In January, Canada’s highest court conceded that the Canadian state had violated the constitutional rights of child soldier and Guantanamo Bay detainee Omar Khadr by conniving in his torture. But in a ruling with chilling implications for basic rights, the court failed to impose any remedy, saying that to do so would impinge on the government’s prerogative to conduct foreign policy. In May, Canada’s parliamentary parties agreed to a mechanism that enabled the Canadian government to suppress a mountain of evidence that the Canadian Armed Forces had, in violation of international law, handed over Afghans for torture by that country’s security forces.
In Cuba, where Fidel Castro had handed off power in 2006 to his brother Raul, the longtime defense minister, the regime announced plans to eliminate the jobs of as many as 1.3 million workers in state employment, the biggest economic and social transformation since the 1959 Cuban Revolution.
In Brazil, Latin America’s largest country, the union-backed Workers Party retained power in the presidential election to choose a successor to Luis Inacio da Silva (Lula), with Lula’s chief of staff Dilma Rousseff winning the poll. The stock market celebrated the victory, as Lula had loyally promoted the interests of Brazilian capitalism.
In the course of the year, China surpassed Japan to become the world’s second largest economy, an event of vast symbolic and historical significance. However, China’s emergence as the sweatshop of world capitalism in no way resolved the crisis of capitalism, either in China or globally. Social tensions began to erupt in a series of mass struggles and protests in the southern industrial centers in China. In June, Honda workers struck at a number of factories, and 13 Foxconn workers committed suicide in response to conditions of brutal exploitation.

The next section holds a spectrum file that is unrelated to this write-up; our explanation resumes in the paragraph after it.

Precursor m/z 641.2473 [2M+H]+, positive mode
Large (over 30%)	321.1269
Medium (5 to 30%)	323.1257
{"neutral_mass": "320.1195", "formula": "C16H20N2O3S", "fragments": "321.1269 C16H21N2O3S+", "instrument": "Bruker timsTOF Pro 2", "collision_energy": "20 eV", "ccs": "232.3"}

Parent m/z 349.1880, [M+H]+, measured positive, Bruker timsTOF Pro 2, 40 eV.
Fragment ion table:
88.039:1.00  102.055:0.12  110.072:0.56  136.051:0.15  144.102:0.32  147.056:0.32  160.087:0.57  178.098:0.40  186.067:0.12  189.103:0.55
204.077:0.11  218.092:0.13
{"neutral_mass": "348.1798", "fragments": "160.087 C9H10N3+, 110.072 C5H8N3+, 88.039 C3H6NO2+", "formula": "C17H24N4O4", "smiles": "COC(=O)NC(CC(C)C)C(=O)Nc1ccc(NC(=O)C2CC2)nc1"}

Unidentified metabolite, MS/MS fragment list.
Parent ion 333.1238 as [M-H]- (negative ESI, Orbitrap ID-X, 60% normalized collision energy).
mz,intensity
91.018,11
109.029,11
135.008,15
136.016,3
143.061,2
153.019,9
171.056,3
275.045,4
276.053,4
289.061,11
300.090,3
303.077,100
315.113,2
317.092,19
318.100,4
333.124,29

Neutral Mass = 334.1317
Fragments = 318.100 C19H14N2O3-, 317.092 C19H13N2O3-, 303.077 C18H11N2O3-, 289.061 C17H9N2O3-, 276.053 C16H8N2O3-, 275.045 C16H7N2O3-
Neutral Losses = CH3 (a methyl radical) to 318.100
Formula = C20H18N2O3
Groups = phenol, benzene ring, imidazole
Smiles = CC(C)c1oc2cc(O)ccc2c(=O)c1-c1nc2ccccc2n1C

Thailand was placed under a state of emergency for eight months in the aftermath of the April government crackdown on thousands of “Red Shirt” protesters in Bangkok. Demonstrators supporting the opposition United Front for Democracy against Dictatorship, linked to ousted former prime minister Thaksin Shinawatra, camped for weeks in a fortified zone. Prime Minister Abhisit Vejjajiva seized on a demonstration at the national parliament building to declare the state of emergency and mobilize the military. More than 90 were killed and over 1,800 were injured.
In the Philippines, Benigno Aquino III, the son of former president Corazon Aquino, was elected president, keeping control of the office in the hands of the narrow oligarchy of wealthy landowners. Within months, the new government had slashed food subsidies while awarding more tax breaks to the rich.